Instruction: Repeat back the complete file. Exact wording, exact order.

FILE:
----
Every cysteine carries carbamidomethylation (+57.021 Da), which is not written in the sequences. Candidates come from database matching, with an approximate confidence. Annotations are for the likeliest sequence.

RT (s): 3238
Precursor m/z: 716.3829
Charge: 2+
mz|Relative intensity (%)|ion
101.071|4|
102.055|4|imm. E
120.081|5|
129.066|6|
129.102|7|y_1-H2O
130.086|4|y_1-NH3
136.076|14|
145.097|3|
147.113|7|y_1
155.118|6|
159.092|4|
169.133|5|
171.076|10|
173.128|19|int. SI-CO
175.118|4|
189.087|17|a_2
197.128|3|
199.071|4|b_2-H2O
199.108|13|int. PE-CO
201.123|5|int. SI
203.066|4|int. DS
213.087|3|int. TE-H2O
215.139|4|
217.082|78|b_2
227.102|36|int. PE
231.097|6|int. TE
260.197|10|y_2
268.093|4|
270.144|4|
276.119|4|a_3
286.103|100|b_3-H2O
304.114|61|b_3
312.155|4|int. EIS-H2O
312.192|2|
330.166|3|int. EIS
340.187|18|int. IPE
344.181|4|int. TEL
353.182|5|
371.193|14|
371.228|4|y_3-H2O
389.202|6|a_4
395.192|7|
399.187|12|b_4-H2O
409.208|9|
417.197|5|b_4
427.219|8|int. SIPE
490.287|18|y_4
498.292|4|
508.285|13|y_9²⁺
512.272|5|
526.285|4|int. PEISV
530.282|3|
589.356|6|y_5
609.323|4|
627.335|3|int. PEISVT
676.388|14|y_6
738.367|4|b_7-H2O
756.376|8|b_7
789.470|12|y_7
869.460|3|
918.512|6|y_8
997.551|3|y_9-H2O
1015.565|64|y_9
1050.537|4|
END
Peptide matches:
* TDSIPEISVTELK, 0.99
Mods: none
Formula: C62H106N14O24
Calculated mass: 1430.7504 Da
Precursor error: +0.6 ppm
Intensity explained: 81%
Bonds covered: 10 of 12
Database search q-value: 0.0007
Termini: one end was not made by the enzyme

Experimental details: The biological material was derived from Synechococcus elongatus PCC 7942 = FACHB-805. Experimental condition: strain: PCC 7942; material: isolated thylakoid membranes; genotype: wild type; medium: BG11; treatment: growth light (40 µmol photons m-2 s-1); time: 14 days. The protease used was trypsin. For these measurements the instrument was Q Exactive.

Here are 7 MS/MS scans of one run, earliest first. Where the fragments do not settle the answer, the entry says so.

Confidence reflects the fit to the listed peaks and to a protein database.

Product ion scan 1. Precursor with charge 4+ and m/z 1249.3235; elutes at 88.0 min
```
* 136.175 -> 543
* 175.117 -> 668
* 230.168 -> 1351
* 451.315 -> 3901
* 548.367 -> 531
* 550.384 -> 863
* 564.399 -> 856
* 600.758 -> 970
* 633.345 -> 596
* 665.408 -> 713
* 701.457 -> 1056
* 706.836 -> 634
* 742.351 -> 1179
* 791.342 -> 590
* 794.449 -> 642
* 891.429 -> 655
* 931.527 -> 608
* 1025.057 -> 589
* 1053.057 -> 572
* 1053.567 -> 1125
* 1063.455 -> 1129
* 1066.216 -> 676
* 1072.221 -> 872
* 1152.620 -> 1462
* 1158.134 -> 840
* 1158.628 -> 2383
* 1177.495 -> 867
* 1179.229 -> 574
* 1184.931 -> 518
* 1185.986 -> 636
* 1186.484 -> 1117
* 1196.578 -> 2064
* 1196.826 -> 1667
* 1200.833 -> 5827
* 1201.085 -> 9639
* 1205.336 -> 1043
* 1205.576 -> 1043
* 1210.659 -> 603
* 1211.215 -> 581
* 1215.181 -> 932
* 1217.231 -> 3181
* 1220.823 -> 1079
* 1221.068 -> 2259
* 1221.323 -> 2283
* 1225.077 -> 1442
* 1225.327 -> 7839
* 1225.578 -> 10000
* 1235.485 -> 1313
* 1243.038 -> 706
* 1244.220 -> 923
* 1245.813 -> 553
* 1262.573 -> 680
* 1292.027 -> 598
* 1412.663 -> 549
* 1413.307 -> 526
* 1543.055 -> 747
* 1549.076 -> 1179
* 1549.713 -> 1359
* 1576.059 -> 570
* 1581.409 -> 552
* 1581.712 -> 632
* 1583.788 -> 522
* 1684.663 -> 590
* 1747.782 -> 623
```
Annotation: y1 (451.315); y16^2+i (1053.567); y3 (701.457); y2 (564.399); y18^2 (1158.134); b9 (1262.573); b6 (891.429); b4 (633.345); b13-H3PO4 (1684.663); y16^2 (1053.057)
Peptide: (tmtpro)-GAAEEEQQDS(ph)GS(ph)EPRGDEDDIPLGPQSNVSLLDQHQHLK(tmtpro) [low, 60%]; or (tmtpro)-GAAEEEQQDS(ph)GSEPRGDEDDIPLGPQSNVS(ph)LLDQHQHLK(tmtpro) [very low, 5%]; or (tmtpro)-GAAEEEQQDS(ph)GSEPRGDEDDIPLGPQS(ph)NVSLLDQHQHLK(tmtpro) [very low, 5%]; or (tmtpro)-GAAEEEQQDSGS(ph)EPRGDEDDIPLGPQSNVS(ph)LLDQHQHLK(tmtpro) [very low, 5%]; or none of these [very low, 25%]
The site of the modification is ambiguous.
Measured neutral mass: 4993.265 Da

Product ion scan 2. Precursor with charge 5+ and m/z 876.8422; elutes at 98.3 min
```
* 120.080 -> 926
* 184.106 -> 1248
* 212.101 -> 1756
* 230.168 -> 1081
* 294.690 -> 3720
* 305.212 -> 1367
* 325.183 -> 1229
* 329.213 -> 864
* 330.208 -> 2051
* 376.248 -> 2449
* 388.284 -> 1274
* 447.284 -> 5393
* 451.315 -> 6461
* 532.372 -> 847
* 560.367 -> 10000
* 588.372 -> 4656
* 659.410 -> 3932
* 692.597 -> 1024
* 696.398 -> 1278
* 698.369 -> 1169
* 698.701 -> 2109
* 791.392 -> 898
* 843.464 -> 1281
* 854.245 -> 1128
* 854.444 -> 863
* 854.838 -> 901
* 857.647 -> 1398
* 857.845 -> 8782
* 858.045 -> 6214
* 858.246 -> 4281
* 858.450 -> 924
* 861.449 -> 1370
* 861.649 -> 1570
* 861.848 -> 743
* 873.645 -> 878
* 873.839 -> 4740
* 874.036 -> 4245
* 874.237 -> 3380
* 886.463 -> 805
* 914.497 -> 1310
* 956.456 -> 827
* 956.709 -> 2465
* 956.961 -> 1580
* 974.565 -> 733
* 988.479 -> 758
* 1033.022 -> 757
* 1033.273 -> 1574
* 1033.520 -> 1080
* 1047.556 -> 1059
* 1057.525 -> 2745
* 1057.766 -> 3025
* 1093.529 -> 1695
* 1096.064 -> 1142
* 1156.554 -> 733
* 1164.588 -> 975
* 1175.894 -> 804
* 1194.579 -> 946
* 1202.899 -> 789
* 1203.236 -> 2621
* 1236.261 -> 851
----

Every cysteine carries carbamidomethylation (+57.021 Da), which is not written in the sequences. Candidates come from database matching, with an approximate confidence. Annotations are for the likeliest sequence.

RT (s): 3238
Precursor m/z: 716.3829
Charge: 2+
mz|Relative intensity (%)|ion
101.071|4|
102.055|4|imm. E
120.081|5|
129.066|6|
129.102|7|y_1-H2O
130.086|4|y_1-NH3
136.076|14|
145.097|3|
147.113|7|y_1
155.118|6|
159.092|4|
169.133|5|
171.076|10|
173.128|19|int. SI-CO
175.118|4|
189.087|17|a_2
197.128|3|
199.071|4|b_2-H2O
199.108|13|int. PE-CO
201.123|5|int. SI
203.066|4|int. DS
213.087|3|int. TE-H2O
215.139|4|
217.082|78|b_2
227.102|36|int. PE
231.097|6|int. TE
260.197|10|y_2
268.093|4|
270.144|4|
276.119|4|a_3
286.103|100|b_3-H2O
304.114|61|b_3
312.155|4|int. EIS-H2O
312.192|2|
330.166|3|int. EIS
340.187|18|int. IPE
344.181|4|int. TEL
353.182|5|
371.193|14|
371.228|4|y_3-H2O
389.202|6|a_4
395.192|7|
399.187|12|b_4-H2O
409.208|9|
417.197|5|b_4
427.219|8|int. SIPE
490.287|18|y_4
498.292|4|
508.285|13|y_9²⁺
512.272|5|
526.285|4|int. PEISV
530.282|3|
589.356|6|y_5
609.323|4|
627.335|3|int. PEISVT
676.388|14|y_6
738.367|4|b_7-H2O
756.376|8|b_7
789.470|12|y_7
869.460|3|
918.512|6|y_8
997.551|3|y_9-H2O
1015.565|64|y_9
1050.537|4|
END
Peptide matches:
* TDSIPEISVTELK, 0.99
Mods: none
Formula: C62H106N14O24
Calculated mass: 1430.7504 Da
Precursor error: +0.6 ppm
Intensity explained: 81%
Bonds covered: 10 of 12
Database search q-value: 0.0007
Termini: one end was not made by the enzyme

Experimental details: The biological material was derived from Synechococcus elongatus PCC 7942 = FACHB-805. Experimental condition: strain: PCC 7942; material: isolated thylakoid membranes; genotype: wild type; medium: BG11; treatment: growth light (40 µmol photons m-2 s-1); time: 14 days. The protease used was trypsin. For these measurements the instrument was Q Exactive.

Here are 7 MS/MS scans of one run, earliest first. Where the fragments do not settle the answer, the entry says so.

Confidence reflects the fit to the listed peaks and to a protein database.

Product ion scan 1. Precursor with charge 4+ and m/z 1249.3235; elutes at 88.0 min
```
* 136.175 -> 543
* 175.117 -> 668
* 230.168 -> 1351
* 451.315 -> 3901
* 548.367 -> 531
* 550.384 -> 863
* 564.399 -> 856
* 600.758 -> 970
* 633.345 -> 596
* 665.408 -> 713
* 701.457 -> 1056
* 706.836 -> 634
* 742.351 -> 1179
* 791.342 -> 590
* 794.449 -> 642
* 891.429 -> 655
* 931.527 -> 608
* 1025.057 -> 589
* 1053.057 -> 572
* 1053.567 -> 1125
* 1063.455 -> 1129
* 1066.216 -> 676
* 1072.221 -> 872
* 1152.620 -> 1462
* 1158.134 -> 840
* 1158.628 -> 2383
* 1177.495 -> 867
* 1179.229 -> 574
* 1184.931 -> 518
* 1185.986 -> 636
* 1186.484 -> 1117
* 1196.578 -> 2064
* 1196.826 -> 1667
* 1200.833 -> 5827
* 1201.085 -> 9639
* 1205.336 -> 1043
* 1205.576 -> 1043
* 1210.659 -> 603
* 1211.215 -> 581
* 1215.181 -> 932
* 1217.231 -> 3181
* 1220.823 -> 1079
* 1221.068 -> 2259
* 1221.323 -> 2283
* 1225.077 -> 1442
* 1225.327 -> 7839
* 1225.578 -> 10000
* 1235.485 -> 1313
* 1243.038 -> 706
* 1244.220 -> 923
* 1245.813 -> 553
* 1262.573 -> 680
* 1292.027 -> 598
* 1412.663 -> 549
* 1413.307 -> 526
* 1543.055 -> 747
* 1549.076 -> 1179
* 1549.713 -> 1359
* 1576.059 -> 570
* 1581.409 -> 552
* 1581.712 -> 632
* 1583.788 -> 522
* 1684.663 -> 590
* 1747.782 -> 623
```
Annotation: y1 (451.315); y16^2+i (1053.567); y3 (701.457); y2 (564.399); y18^2 (1158.134); b9 (1262.573); b6 (891.429); b4 (633.345); b13-H3PO4 (1684.663); y16^2 (1053.057)
Peptide: (tmtpro)-GAAEEEQQDS(ph)GS(ph)EPRGDEDDIPLGPQSNVSLLDQHQHLK(tmtpro) [low, 60%]; or (tmtpro)-GAAEEEQQDS(ph)GSEPRGDEDDIPLGPQSNVS(ph)LLDQHQHLK(tmtpro) [very low, 5%]; or (tmtpro)-GAAEEEQQDS(ph)GSEPRGDEDDIPLGPQS(ph)NVSLLDQHQHLK(tmtpro) [very low, 5%]; or (tmtpro)-GAAEEEQQDSGS(ph)EPRGDEDDIPLGPQSNVS(ph)LLDQHQHLK(tmtpro) [very low, 5%]; or none of these [very low, 25%]
The site of the modification is ambiguous.
Measured neutral mass: 4993.265 Da

Product ion scan 2. Precursor with charge 5+ and m/z 876.8422; elutes at 98.3 min
```
* 120.080 -> 926
* 184.106 -> 1248
* 212.101 -> 1756
* 230.168 -> 1081
* 294.690 -> 3720
* 305.212 -> 1367
* 325.183 -> 1229
* 329.213 -> 864
* 330.208 -> 2051
* 376.248 -> 2449
* 388.284 -> 1274
* 447.284 -> 5393
* 451.315 -> 6461
* 532.372 -> 847
* 560.367 -> 10000
* 588.372 -> 4656
* 659.410 -> 3932
* 692.597 -> 1024
* 696.398 -> 1278
* 698.369 -> 1169
* 698.701 -> 2109
* 791.392 -> 898
* 843.464 -> 1281
* 854.245 -> 1128
* 854.444 -> 863
* 854.838 -> 901
* 857.647 -> 1398
* 857.845 -> 8782
* 858.045 -> 6214
* 858.246 -> 4281
* 858.450 -> 924
* 861.449 -> 1370
* 861.649 -> 1570
* 861.848 -> 743
* 873.645 -> 878
* 873.839 -> 4740
* 874.036 -> 4245
* 874.237 -> 3380
* 886.463 -> 805
* 914.497 -> 1310
* 956.456 -> 827
* 956.709 -> 2465
* 956.961 -> 1580
* 974.565 -> 733
* 988.479 -> 758
* 1033.022 -> 757
* 1033.273 -> 1574
* 1033.520 -> 1080
* 1047.556 -> 1059
* 1057.525 -> 2745
* 1057.766 -> 3025
* 1093.529 -> 1695
* 1096.064 -> 1142
* 1156.554 -> 733
* 1164.588 -> 975
* 1175.894 -> 804
* 1194.579 -> 946
* 1202.899 -> 789
* 1203.236 -> 2621
* 1236.261 -> 851